By Kevin E. Noonan --
The problem, according to the academics and the pundits, is that patent exclusivity in certain areas (such as gene patents) could result in a "tragedy of the anti-commons," inhibiting innovation. One of the many manifestations of this tragedy, according to such august bodies as the National Academy of Science and the Federal Trade Commission, was expected to be an increase in litigation as patentees protected their exclusive rights. A related issue is the exposure to patent infringement liability for university researchers in the aftermath of the Madey v. Duke case, where the Federal Circuit ruled that university research did not fall under the "common law" experimental use exemption enunciated by Judge Story in Whittemore v. Cutter, 29 F. Cas. 1120, 1121 (C.C.D. 1813), because university research was not performed for "for amusement, to satisfy idle curiosity or for strictly philosophical inquiry," but as part of the university's "business objectives" (teaching and research). The fear of this liability has led to proposals for basic research to be entitled to a broad exemption.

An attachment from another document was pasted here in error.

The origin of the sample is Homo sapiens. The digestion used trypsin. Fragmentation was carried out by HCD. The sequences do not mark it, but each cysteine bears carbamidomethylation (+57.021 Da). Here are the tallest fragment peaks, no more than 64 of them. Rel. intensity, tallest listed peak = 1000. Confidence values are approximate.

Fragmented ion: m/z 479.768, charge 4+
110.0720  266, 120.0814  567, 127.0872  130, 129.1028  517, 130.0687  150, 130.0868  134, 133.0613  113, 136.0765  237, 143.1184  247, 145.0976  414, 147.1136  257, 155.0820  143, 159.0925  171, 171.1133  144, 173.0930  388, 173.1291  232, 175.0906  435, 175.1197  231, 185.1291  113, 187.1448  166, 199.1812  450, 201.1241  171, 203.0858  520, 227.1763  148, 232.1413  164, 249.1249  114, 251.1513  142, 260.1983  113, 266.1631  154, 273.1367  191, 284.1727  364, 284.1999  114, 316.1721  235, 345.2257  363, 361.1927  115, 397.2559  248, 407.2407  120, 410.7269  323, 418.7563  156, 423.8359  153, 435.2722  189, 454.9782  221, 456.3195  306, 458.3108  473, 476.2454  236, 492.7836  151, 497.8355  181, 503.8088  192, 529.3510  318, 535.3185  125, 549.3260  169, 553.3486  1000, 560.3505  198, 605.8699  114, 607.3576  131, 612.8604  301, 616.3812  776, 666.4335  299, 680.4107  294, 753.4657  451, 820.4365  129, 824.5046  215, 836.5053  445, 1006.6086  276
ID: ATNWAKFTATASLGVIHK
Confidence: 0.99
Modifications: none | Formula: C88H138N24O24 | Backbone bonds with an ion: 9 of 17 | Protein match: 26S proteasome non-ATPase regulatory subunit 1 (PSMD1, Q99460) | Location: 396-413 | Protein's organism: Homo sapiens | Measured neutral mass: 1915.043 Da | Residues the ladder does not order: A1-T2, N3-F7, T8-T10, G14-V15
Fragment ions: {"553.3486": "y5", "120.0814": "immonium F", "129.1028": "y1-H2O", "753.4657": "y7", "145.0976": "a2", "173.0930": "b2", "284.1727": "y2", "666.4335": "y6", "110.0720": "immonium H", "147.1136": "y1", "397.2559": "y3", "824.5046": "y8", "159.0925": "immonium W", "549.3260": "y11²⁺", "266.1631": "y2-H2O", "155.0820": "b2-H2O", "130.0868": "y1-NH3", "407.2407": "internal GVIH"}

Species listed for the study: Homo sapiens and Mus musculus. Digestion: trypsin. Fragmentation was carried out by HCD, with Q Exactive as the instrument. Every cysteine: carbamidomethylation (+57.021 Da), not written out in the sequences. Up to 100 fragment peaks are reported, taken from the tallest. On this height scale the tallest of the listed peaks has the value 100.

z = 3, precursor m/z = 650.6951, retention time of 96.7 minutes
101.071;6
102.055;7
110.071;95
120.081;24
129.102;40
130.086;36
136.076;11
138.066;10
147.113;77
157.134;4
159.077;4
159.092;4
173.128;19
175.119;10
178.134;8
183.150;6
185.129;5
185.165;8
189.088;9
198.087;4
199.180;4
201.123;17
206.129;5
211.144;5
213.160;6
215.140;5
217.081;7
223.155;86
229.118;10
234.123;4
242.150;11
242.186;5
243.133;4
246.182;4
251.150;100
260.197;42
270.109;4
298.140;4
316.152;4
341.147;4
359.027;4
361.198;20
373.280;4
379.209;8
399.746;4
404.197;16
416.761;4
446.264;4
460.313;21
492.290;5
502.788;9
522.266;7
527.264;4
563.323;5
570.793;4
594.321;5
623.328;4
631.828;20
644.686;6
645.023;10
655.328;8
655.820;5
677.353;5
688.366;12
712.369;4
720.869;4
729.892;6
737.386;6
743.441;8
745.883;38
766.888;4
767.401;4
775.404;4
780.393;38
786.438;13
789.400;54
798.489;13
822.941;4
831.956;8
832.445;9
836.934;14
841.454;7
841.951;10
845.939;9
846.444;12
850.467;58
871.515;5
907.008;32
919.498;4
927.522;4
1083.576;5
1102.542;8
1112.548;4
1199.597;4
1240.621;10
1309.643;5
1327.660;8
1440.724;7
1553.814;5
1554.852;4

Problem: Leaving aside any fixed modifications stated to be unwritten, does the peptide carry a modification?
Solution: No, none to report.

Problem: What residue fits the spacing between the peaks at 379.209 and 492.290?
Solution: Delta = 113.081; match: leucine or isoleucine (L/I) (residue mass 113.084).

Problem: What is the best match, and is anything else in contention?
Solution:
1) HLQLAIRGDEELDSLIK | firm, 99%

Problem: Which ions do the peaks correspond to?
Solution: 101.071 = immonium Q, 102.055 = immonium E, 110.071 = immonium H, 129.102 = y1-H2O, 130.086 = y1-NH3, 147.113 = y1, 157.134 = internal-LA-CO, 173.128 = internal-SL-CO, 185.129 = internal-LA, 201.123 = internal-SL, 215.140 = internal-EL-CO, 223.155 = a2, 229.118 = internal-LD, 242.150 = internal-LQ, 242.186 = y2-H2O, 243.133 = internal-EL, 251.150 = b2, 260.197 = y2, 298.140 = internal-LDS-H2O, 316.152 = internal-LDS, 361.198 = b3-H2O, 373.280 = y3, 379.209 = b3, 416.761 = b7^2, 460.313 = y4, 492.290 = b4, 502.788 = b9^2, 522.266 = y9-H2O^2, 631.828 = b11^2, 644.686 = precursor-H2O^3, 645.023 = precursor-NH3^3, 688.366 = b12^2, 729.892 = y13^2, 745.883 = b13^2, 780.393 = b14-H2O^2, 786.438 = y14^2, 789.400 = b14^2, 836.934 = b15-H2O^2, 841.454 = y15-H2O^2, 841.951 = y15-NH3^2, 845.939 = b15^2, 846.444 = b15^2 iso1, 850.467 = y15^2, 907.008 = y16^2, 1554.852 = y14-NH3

The underlying grounds for both types of concerns have once again been found to be non-existent, in a study published in the April 4th edition of Nature Biotechnology. The study, by Ann E. Mills and Patti M. Tereskerz from the Center for Biomedical Ethics and Humanities, program in Ethics and Policy in Heath Systems at the University of Virginia, and entitled "Empirical analysis of major stem cell patent cases: the role of universities" is limited to stem cell patents and litigation involving such patents. The authors identified these patents as being relevant to questions about the existence of an anti-commons tragedy because such patents were expected to become more important with the policy change on embryonic stem cell research by the Obama administration, and because "there are few or no alternatives to patented technologies that enable embryonic or adult stem cells to be directed into specific cell lineages" and "[t]he interdependence of the technologies involved with these stem cell patents and the fragmentation of their ownership across many organizations could make the task of coordinating access to key technologies an intensive as well as costly process, and so create an anti-commons in the field."